Thursday, 18 March 2021

The Woman in Black (2012) - Horror Film Review

When I was a teenager in the 90s I went with my parents to see a theatre adaptation of Susan Hill's 1983 novel The Woman in Black. It might be strange to say but that play managed to be terrifying, even thinking back on it now I get goosebumps. That was part in due to the meta way the story was told, the play was set out as if it was two actors rehearsing a play about The Woman in Black, with the chilling reveal at the play's end that the 'actress' playing the part of the titular woman had only been visible to one of the two actors (and of course the audience), the insinuation being that the play itself had been haunted by the evil ghost. To keep up this illusion this actress wasn't even credited in the play's program. You had to be there I guess, but it gave me a sleepless night! Anyway, back in 2012 when a new version of the classic story was being made into a film I decided to skip it. I felt both that it could not live up to my memories of that play, but also, with Daniel Radcliffe in his first film role since the Harry Potter series had came to an end I felt I wouldn't be able to take him seriously. The film was followed up with a sequel in 2014 (the dull The Woman in Black 2: Angel of Death) and during my review of that I stated my intention to one day watch the first one, and now here I am.

Radcliffe plays Arthur Kipps, a young solicitor in the early 1900s who is deep in mourning after the death of his wife some years previously. This has affected his performance at work, with his employers giving him one final chance to prove himself. He is tasked with travelling to the small village of Crythin Gifford in order to sort out the affairs of a woman named Alice Drablow, so that her former home; Eel Marsh House can be sold. He arrives to find the village folk hostile to his presence, the only friendly face he encounters is the wealthy Sam Daily (CiarĂ¡n Hinds - Game of Thrones TV series). It is rumoured that Eel Marsh House is haunted by its former owner and that anyone who sees this ghostly figure is cursed. Arthur at first dismisses these stories but as he investigates the property he begins to believe that there may be some truth to them.

What came first, the chicken or the egg? It would be easy to dismiss this horror as derivative of others that have came before, it shares similar plot elements to movies such as Sinister and Ringu with what happens not being too surprising. However, the book it is based on came out long before those were even thought of. For me what stood this apart was the time period, this has a good feeling of a Gothic horror and it felt strangely freeing to not feature the trappings of modern day technology. I like Radcliffe as an actor yet I never really feel he is that amazing in the roles I have seen him in. Here it really felt like he was acting well, sure he still had a face that seemed a bit too youthful for the role he was playing but he gave a believable performance. My favourite moments were when he was alone, reacting to the events happening around him without the need for any kind of dialogue, he shows the fear in his eyes well. Despite a large cast the majority of the characters are totally background ones, with Sam feeling like the only supporting character. I enjoyed the interactions between these two.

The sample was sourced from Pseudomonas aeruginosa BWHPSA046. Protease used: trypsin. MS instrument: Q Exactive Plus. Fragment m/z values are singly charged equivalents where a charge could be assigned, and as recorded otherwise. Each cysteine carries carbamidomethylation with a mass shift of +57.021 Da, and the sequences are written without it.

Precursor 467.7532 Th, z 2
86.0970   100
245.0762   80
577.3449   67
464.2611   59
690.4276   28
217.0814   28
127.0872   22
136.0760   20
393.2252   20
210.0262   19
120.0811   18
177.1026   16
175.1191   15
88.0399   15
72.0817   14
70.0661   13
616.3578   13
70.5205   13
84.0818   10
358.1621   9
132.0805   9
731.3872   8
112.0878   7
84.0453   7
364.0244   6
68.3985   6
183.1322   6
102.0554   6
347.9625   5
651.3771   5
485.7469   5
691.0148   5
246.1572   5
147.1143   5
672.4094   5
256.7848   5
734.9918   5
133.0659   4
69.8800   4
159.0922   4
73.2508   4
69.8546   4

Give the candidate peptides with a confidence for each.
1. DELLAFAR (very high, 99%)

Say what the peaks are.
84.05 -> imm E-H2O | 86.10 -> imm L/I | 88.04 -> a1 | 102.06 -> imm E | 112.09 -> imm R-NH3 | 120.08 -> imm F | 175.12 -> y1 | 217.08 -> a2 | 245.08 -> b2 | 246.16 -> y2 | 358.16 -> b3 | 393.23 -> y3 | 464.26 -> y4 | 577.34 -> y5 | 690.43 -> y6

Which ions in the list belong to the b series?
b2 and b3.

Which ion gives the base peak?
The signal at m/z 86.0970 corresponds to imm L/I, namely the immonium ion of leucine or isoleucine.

The Woman in Black is a scary story but it isn't a scary film, it didn't help that being familiar with the story I knew exactly what was going to happen. Eel Marsh House was a fantastic location, every part of the movie that took place here felt very atmospheric due to the creepy design of the manor. The entrance hallway, the upstairs corridor and the nursery were all effective locations, helped out by some great set design and props (including authentic toys from the time period). There is an over reliance on jump scares and none of these ever got me, but they varied in quality from corny to decent looking. A big complaint I had with this was the ending, a concession was made to what should have been a bleak and haunting finish to something that could be argued was cheery. The titular woman is a vengeful ghost so this concession felt out of place to me.

This was a decent Gothic horror but it wasn't something that was essential viewing. It was good to see Radcliffe finally in a role that felt better suited to him, and the whole look of the film was effective. The film never managed to feel like anything more than an inoffensive horror that was watered down from what its potential could have been though. The Woman in Black is currently streaming on Netflix.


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